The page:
I don't want my MTV

Summary:The new MTV/Microsoft music service, Urge, is getting rave reviews. It all sounds great, until you take a closer look at the license agreement. Here's why I won't be signing up.

CNET loves the new MTV/Microsoft music service, Urge:

Even with the media player and the music service still in beta, these products make a fabulous team, with the type of superb integration usually associated with Apple products. If you're looking for the Windows Media answer to iTunes and the iPod, this is it.

Sounds good, until you read the Urge license agreement. (Set aside some time - it's a 6800-word document that goes on for 13 printed pages.)  There is no way I’m going to allow a piece of software to update itself and install new “features” with no notification or consent to me:

Because the Software includes security components that permit digital information, including, without limitation, Content available to you in connection with our Website or Urge, to be protected and allow use to occur only as permitted by us and/or Content providers, there are some special rules and procedures that apply. For example, we shall (and you agree we are permitted) to transmit and arrange for automatic installation of any and all updates, modifications, and/or even full re-installations of the Software to address security, digital rights management, interoperability, and/or performance issues.

[...]

The Software also includes automated features that collect information that uniquely allows the Software to automatically identify your computer and your system, the version of the Software in use and to manage some or all of the digital rights associated with Content. These features may be remotely activated in order to update security components used by the Software, including, without limitation, portions of the Windows Media Player associated with your use of Urge. These updates, modifications, re-installations and other modifications to the Software can occur periodically or when necessary and without any notice to you.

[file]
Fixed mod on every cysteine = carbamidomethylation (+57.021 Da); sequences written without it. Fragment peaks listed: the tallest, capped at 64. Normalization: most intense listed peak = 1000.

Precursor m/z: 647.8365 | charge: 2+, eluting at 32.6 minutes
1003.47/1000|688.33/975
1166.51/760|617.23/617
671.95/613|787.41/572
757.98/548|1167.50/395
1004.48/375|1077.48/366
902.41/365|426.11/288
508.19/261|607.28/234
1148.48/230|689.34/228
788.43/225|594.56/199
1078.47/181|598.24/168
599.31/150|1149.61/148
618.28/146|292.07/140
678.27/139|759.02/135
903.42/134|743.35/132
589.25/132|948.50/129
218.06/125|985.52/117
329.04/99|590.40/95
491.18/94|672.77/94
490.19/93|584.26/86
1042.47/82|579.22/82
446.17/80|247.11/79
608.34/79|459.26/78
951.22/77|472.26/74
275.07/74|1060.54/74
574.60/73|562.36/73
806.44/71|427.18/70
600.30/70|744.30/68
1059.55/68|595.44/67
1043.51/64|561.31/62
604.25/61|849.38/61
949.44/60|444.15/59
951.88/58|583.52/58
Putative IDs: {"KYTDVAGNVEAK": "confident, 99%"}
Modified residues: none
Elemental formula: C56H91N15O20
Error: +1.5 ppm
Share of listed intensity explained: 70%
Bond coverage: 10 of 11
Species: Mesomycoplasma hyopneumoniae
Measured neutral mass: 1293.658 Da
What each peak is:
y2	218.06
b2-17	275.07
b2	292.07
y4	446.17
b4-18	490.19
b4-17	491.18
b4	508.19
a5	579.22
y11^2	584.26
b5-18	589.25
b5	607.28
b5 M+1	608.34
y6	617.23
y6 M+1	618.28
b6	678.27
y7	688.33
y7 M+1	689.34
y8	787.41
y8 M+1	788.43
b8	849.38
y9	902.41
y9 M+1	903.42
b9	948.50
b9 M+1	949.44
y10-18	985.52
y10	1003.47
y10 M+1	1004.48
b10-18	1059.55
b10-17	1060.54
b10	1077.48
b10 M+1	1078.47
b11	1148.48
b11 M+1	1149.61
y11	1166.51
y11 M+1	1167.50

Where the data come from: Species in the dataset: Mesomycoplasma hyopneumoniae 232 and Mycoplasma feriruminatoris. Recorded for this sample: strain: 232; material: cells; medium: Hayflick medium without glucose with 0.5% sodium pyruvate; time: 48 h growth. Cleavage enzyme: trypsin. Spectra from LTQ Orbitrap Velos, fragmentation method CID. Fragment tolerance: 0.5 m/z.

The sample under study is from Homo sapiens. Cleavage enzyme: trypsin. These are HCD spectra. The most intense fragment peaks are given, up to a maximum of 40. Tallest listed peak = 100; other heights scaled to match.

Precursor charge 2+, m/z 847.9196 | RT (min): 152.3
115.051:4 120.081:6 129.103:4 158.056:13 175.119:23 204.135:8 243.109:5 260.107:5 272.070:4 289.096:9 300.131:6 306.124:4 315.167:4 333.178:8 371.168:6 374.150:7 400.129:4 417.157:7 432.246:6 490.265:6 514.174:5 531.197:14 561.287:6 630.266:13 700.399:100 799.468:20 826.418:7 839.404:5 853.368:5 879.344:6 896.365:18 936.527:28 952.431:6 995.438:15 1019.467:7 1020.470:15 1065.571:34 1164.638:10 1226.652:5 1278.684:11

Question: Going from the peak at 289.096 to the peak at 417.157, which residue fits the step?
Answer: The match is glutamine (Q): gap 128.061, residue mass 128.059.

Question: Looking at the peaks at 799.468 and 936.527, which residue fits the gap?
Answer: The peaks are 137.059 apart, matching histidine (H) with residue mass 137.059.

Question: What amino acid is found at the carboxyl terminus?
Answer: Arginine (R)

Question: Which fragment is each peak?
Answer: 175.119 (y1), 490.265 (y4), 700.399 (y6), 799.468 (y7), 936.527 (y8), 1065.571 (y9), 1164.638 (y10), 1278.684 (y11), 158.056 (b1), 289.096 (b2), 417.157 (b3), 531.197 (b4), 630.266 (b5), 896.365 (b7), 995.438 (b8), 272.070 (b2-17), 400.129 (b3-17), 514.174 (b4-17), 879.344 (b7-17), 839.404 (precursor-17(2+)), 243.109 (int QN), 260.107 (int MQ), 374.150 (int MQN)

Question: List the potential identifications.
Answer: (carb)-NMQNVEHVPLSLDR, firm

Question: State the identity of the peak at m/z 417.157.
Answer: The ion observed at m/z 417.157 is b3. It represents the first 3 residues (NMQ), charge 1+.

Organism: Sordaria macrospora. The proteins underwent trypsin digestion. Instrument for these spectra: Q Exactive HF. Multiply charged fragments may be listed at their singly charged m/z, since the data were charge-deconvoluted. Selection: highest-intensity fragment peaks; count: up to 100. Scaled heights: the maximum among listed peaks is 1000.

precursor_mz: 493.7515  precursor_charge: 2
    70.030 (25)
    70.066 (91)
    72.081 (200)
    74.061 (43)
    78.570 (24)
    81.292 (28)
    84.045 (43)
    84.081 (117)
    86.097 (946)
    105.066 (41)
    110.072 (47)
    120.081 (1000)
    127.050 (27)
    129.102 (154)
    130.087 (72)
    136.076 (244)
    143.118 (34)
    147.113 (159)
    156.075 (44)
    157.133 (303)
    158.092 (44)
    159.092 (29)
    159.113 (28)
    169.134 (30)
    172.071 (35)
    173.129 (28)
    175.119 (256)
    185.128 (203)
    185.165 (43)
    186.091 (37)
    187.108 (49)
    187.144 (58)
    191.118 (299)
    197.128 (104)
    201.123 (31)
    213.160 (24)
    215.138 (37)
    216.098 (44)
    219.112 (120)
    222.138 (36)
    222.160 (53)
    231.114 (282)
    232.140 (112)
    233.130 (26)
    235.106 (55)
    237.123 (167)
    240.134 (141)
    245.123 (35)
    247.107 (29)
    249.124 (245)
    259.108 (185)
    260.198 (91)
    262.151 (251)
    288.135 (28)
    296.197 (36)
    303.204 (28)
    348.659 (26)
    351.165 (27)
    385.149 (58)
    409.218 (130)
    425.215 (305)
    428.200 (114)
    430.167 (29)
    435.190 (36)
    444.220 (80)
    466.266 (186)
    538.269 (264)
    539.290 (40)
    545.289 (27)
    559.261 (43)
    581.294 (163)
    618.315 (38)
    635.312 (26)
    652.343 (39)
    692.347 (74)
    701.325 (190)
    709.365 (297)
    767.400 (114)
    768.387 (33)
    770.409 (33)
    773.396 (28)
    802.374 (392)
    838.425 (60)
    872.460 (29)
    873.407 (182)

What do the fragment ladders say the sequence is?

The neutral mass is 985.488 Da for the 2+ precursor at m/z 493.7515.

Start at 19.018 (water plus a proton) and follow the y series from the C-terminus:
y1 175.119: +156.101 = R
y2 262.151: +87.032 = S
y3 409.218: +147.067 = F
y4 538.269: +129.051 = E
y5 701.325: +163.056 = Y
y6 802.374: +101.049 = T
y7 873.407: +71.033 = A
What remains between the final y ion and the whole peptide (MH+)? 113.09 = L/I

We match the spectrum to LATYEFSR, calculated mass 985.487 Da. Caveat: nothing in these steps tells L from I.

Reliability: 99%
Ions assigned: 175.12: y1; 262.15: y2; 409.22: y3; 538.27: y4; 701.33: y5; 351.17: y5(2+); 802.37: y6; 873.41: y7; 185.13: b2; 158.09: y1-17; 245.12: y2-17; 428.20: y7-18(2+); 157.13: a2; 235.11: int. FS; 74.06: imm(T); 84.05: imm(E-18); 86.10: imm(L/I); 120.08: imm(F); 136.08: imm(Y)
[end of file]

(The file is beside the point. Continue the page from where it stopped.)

Nor am I interested in having my activities monitored so that I can get more invitations to buy stuff:

We may use your Personal Information to tailor your experience on Urge, review your content libraries and files to better understand your preferences and make recommendations, to display Content, Promotions, information or offers we think may be of interest to you and/or to customize your Urge and/or Website experience according to your preferences. ... You may also have the opportunity to opt-in to special Promotions or offers from our generous Advertisers...

Isn't it odd to have that word generous in a legal agreement?

And I especially don’t like the idea that it’s booby-trapped:

The Software is also capable of monitoring itself to detect tampering or other security-related activities and has the ability to automatically transmit and communicate information about attempted tampering and other security incidents. The Software and certain applications that communicate with the Software may become restricted, de-activated or inoperable if you breach this EULA, any security or other rules or any of the digital rights applicable to the Content. You acknowledge and agree this can, and often shall, result in Content being unavailable to you.

Thanks, MTV and Microsoft, but I won’t be signing up.

Update: See this follow-up post for more details on why Microsoft should take another look at this license agreement.

Topics: Tech Industry

About

Ed Bott is an award-winning technology writer with more than two decades' experience writing for mainstream media outlets and online publications. He has served as editor of the U.S. edition of PC Computing and managing editor of PC World; both publications had monthly paid circulation in excess of 1 million during his tenure. He is the a... Full Bio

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